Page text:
Tag Archives: The Same Old Story

Books for the Holidays

51Gn70L5MALIt’s beginning to look a lot like Christmas.

By which I mean, crass commercialism and holiday insanity (pagan cup of Christmas-hating Starbucks Christmas Blend coffee anyone?) are in full bloom, making life, shopping, and social media things to be, if not feared, at least avoided.

And, seeing as I’m at a point in my life where I’ve been trying to divest myself of the endless cartons of stuff I’ve accumulated and have been schlepping around with me for almost fifty years, the thought that this time of year could bring new stuff to replace it is sort of disturbing. (My need to shed that useless tonnage of paper et al found voice, albeit in the extreme, in a short story “Unburdened,” found here.)

But never let it be said I was a holiday…I’m sorry, Christmas (‘cause I don’t want to be accused of waging a war against Christmas in this, a nation that’s about 85% Christian) buzzkill, and, c’mon, seriously, who doesn’t like getting presents? Especially books.

51oqzCTobLSo, in that spirit, and ‘cause that’s the theme of these holiday season posts, here are some books I think readers who have enjoyed my work (which you can check out here…y’know, just to refresh your memory…but, hey, come to think of it, any of ’em would make fine holiday gifts in their own right!) might be pleased to find under their trees, menorahs, or kwanzaa candles: Continue reading

Have You Heard the One About…? It’s THE SAME OLD STORY

The following is meant strictly for entertainment purposes…well, entertaining to me anyway. I managed to work a favorite joke into The Same Old Story, my murder mystery set in the world of the comic book industry in 1951 (and available just by clicking here!). Fun fact: The character of Robert Konigsberg was loosely based (though greatly exaggerated) on prolific DC Comics writer Robert Kanigher, one of my favorite real life characters. And no real world comic book creators were harmed in the writing of this story…

51oqzCTobLDeciding that being only half-drunk after receiving the news from Murray was worse than being sober, Guy was desperate for coffee. We stopped at the Automat on 44th Street, feeding enough nickels into the slots for a couple of cups of joe and a matching set of doughnuts.

Guy was lighting a cigarette when Robert Konigsberg sauntered up to the table. Tall and handsome in a rugged Robert Taylor sort of way, Bob had been an editor at National before leaving to write freelance. He was, for all intents and purposes, the top writer at the top company, responsible for a large chunk of their super-hero and romance lines. And he knew exactly where he stood in the pecking order. In a brushed camelhair coat and always freshly blocked Homburg, a bright and natty ascot as a dashing alternative to a tie, Bob was a fashion-plate, a teller of self-aggrandizing tall tales, a playboy, an often surprisingly good and creative writer, and a certified lunatic. There were too many Bob Konigsberg stories to tell, but the least bizarre of his traits included his habit, while writing during his lunch hours while still an editor, of suddenly leaping up on his desk, brandishing an umbrella or cane as a sword and sprouting ersatz Shakespearean dialogue at the top of his lungs, then calmly climbing back down to his seat and resuming his typing. His office mates thought he was eccentric. The headshrinkers at a psychiatric facility in Valley Stream thought he was a danger to himself or others. Twice. Once for sixty days, then again a year later for five months. Continue reading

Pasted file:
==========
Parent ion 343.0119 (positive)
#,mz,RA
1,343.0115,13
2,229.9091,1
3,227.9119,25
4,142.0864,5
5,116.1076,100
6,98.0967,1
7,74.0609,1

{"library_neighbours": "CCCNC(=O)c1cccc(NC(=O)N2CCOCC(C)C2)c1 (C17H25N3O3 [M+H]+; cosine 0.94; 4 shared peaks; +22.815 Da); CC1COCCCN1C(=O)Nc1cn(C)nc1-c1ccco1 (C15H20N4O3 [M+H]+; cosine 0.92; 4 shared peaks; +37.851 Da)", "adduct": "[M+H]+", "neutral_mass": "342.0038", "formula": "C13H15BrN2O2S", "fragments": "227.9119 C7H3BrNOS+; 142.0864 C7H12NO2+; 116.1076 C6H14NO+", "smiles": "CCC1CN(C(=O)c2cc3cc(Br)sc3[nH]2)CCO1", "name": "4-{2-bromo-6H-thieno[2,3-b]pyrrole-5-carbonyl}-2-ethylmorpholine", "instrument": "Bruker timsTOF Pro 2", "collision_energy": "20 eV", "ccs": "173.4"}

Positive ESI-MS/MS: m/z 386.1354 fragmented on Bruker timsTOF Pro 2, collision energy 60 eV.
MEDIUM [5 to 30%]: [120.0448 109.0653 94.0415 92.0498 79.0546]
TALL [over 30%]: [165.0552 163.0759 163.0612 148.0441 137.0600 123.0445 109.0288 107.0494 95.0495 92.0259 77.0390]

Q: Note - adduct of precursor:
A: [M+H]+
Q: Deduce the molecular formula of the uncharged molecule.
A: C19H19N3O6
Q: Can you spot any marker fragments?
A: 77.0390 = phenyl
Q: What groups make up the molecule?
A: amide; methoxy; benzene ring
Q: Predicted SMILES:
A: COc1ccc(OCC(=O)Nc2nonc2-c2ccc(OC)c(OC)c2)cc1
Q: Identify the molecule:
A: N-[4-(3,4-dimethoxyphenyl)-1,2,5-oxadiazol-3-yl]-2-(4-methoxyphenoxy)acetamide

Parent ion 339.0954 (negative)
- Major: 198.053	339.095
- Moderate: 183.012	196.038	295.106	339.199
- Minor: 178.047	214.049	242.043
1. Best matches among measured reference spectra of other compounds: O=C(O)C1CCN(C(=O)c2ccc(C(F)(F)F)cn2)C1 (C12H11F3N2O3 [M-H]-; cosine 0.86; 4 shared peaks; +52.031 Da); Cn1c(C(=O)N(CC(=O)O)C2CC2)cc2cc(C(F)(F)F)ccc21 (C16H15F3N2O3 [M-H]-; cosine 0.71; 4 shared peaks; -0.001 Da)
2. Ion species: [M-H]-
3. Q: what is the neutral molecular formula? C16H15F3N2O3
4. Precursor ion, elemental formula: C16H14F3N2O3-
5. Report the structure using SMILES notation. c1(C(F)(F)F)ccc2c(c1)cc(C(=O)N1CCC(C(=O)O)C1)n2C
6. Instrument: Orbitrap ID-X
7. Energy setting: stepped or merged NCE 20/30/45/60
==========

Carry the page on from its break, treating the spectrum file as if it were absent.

What’s Best?

LWA-34_1Having been born without the sports (or math) gene, I’m not much into statistics. Numbers make my head hurt and, frankly, I’ve got enough problem with the manipulation of words that I don’t need addition headaches trying to keep track of numbers too. Personal best? In prose, I’ve had a couple of 6,000 word days and a few more 4-5,000 word days, while in comics, I once wrote an entire twenty-two script overnight.


Shortest blog post. Ever.

Still, I like to think it’s the quality of the words one produces, not the quantity, that counts. I’d rather have a few hundred really great words than several thousand merely serviceable ones. But unlike word counts, that’s tougher to quantify. It’s more a matter of how a sequence fits in and works with the story as a whole, what it reveals about a character or a relationship, and how it serves as a pretty but relevant little ornament on whatever story you’ve been knitting together.

Several years ago I wrote JSA: Ragnarok, a novel based on the DC Comics title (and don’t go searching Amazon for it; due to technical difficulties beyond anybody’s control, it’s yet to be published). At some point, the good guys, as is their wont in such tales, fall into the clutches of the bad guys. One of the heroes, Mister Terrific, aka former Olympian Michael Holt, blames his becoming distracted for their plight, which triggers a memory of an earlier incident in his life in which distraction cost him a victory. It’s a compact little vignette, all of about 650 words long, telling how Holt allowed a Kenyan competitor’s behavior in the 400 meter race to distract his focus from his own performance, thereby losing to the Kenyan by .05 of second, but it’s a nice, tight little piece of writing that sheds some light on the character’s personality. I don’t recall if I wrote it in the middle of a longer run of prose or as its own separate section, but if all I produced that day had been those 650 words, I would have been a happy writer. Continue reading